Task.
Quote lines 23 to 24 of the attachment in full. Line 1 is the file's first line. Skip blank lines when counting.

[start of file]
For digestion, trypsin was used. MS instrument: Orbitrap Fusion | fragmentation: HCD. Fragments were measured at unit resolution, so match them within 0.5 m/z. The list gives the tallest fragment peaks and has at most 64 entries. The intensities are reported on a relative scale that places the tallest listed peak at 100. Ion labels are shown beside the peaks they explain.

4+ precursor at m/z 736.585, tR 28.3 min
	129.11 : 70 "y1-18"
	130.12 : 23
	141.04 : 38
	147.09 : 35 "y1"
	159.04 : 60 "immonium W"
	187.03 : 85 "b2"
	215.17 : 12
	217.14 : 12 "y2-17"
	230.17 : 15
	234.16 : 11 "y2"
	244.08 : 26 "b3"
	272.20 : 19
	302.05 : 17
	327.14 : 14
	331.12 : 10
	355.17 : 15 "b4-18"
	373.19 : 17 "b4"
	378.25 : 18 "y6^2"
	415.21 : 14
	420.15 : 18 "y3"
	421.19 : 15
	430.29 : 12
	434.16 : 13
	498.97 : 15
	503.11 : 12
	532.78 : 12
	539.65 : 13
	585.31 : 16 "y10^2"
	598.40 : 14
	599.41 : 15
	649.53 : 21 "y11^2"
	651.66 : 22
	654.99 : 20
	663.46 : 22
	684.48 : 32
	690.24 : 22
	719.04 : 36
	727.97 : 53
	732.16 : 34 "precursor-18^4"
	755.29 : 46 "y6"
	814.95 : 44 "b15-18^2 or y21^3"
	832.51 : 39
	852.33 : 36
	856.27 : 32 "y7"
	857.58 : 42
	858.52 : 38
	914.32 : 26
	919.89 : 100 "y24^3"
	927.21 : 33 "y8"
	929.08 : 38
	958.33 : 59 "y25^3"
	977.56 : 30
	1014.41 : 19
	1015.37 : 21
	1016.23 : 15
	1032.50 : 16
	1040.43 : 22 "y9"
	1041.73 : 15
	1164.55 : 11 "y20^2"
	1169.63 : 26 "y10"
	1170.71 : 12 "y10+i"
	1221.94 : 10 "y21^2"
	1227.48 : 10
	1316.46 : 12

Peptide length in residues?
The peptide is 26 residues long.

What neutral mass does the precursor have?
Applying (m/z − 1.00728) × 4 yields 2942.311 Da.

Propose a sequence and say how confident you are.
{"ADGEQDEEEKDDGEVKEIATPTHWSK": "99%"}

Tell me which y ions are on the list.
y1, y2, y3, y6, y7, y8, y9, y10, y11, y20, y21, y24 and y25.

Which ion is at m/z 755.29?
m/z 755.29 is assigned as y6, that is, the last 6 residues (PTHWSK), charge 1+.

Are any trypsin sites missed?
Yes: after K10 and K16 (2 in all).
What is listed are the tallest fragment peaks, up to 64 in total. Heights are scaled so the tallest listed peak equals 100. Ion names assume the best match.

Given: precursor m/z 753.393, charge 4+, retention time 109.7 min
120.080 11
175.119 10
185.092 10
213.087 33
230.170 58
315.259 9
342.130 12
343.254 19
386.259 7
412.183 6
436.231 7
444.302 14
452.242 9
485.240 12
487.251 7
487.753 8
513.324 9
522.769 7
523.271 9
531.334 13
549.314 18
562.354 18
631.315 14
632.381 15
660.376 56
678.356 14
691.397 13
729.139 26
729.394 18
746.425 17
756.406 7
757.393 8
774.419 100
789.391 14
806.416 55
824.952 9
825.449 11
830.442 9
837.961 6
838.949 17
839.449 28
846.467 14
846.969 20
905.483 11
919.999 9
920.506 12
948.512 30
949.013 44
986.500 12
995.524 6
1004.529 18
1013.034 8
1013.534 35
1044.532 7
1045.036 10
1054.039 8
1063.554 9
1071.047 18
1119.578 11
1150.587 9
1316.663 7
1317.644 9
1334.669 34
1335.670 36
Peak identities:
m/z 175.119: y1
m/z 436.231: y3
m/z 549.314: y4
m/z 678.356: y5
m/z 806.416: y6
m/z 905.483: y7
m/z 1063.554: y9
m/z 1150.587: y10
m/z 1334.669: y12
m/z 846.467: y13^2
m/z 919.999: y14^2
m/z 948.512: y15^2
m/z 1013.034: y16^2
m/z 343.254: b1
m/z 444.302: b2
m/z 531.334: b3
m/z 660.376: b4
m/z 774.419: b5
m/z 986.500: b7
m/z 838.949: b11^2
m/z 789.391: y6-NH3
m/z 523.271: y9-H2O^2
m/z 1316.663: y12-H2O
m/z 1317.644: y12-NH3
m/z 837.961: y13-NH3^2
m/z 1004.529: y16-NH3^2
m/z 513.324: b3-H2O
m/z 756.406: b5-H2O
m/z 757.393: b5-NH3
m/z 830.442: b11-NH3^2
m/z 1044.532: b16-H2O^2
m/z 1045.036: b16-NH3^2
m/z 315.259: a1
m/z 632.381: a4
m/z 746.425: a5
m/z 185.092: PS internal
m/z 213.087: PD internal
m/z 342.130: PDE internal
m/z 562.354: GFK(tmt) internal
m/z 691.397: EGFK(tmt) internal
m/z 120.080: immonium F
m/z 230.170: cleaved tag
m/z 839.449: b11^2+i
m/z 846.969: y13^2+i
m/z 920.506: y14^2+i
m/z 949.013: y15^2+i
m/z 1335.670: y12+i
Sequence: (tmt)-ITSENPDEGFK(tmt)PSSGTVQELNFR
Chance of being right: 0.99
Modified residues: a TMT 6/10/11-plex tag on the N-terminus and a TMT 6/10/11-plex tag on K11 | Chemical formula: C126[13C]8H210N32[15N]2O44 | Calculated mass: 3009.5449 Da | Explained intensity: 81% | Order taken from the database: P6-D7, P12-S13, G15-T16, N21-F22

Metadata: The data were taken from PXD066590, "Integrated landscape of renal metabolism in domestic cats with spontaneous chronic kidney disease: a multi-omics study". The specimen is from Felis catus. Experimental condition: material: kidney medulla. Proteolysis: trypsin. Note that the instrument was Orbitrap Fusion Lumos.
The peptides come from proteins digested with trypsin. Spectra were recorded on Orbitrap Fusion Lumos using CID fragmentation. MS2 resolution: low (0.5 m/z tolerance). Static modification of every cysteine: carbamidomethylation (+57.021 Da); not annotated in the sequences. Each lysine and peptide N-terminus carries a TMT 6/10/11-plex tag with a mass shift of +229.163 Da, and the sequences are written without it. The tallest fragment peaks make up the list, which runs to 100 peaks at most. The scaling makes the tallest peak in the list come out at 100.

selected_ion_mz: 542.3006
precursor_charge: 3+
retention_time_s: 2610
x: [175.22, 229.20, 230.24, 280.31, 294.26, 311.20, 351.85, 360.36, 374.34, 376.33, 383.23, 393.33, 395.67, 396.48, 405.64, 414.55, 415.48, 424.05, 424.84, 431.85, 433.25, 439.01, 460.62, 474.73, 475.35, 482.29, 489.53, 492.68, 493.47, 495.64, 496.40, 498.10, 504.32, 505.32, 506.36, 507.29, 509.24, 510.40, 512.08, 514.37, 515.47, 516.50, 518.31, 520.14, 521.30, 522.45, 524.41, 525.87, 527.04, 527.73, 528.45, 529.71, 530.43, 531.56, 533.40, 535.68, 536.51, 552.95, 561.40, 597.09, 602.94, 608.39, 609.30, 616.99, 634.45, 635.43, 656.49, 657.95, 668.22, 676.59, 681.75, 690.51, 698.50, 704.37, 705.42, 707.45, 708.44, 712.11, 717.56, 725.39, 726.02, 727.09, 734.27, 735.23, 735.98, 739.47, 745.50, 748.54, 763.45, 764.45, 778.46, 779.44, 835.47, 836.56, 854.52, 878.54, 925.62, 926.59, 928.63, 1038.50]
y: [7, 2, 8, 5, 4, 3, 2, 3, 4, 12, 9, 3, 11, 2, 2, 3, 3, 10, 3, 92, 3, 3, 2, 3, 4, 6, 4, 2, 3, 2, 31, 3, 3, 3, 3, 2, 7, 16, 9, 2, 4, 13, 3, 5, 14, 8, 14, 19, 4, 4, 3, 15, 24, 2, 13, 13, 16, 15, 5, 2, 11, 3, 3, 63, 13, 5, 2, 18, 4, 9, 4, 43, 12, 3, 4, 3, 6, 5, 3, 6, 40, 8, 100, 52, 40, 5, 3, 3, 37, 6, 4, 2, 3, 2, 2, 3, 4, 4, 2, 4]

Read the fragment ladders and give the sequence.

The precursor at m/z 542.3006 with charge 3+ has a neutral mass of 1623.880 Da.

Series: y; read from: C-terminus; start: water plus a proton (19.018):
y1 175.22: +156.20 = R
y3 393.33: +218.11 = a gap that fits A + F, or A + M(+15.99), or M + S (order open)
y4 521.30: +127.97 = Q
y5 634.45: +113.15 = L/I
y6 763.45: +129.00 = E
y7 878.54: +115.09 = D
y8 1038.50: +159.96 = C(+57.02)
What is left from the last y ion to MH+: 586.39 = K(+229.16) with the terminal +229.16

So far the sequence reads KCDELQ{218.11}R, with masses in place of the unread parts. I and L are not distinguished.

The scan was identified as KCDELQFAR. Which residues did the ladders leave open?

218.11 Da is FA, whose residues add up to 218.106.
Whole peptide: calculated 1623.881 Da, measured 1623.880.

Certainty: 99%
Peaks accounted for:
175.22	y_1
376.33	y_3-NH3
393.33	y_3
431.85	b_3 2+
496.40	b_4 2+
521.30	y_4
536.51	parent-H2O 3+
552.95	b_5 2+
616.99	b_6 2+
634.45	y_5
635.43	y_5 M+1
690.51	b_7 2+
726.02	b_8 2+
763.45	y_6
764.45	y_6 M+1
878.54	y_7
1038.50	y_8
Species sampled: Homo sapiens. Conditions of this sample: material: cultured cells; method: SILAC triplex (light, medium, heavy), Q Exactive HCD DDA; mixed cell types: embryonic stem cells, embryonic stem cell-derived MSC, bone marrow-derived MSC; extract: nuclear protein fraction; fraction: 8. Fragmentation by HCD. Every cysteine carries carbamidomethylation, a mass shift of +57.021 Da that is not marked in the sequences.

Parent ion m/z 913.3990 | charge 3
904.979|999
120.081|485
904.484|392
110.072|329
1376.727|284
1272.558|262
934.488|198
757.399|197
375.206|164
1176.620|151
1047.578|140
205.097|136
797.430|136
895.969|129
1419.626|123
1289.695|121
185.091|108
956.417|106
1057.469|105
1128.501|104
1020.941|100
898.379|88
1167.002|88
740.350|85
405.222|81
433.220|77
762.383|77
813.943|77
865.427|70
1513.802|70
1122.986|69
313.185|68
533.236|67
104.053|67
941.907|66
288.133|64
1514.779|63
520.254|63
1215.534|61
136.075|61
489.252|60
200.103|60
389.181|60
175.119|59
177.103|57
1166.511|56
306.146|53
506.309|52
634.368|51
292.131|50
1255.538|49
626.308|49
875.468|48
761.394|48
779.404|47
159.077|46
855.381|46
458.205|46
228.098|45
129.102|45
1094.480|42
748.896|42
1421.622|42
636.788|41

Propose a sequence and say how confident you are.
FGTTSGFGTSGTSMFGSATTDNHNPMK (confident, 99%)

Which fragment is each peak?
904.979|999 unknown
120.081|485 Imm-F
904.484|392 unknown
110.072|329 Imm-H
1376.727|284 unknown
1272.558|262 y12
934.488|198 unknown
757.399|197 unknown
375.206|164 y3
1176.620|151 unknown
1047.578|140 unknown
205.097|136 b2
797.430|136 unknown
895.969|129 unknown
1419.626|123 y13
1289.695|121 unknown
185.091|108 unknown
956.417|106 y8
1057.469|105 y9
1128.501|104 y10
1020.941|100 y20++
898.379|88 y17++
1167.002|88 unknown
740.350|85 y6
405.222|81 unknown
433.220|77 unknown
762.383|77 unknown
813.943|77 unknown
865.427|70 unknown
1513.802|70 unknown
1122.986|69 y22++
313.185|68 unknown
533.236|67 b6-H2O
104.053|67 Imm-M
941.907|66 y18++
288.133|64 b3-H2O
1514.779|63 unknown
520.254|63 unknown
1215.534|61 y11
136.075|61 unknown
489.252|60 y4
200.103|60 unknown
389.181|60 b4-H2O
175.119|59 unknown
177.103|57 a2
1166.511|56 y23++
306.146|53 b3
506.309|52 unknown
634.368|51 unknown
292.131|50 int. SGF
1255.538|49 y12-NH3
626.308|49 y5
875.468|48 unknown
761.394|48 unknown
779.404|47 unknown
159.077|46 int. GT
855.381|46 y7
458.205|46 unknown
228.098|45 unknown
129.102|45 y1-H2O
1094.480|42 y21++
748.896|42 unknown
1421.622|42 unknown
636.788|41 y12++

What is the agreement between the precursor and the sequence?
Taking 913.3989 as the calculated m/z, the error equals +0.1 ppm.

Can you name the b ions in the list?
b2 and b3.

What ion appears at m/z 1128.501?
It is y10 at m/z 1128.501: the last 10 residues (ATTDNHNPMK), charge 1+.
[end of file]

	421.19 : 15
	430.29 : 12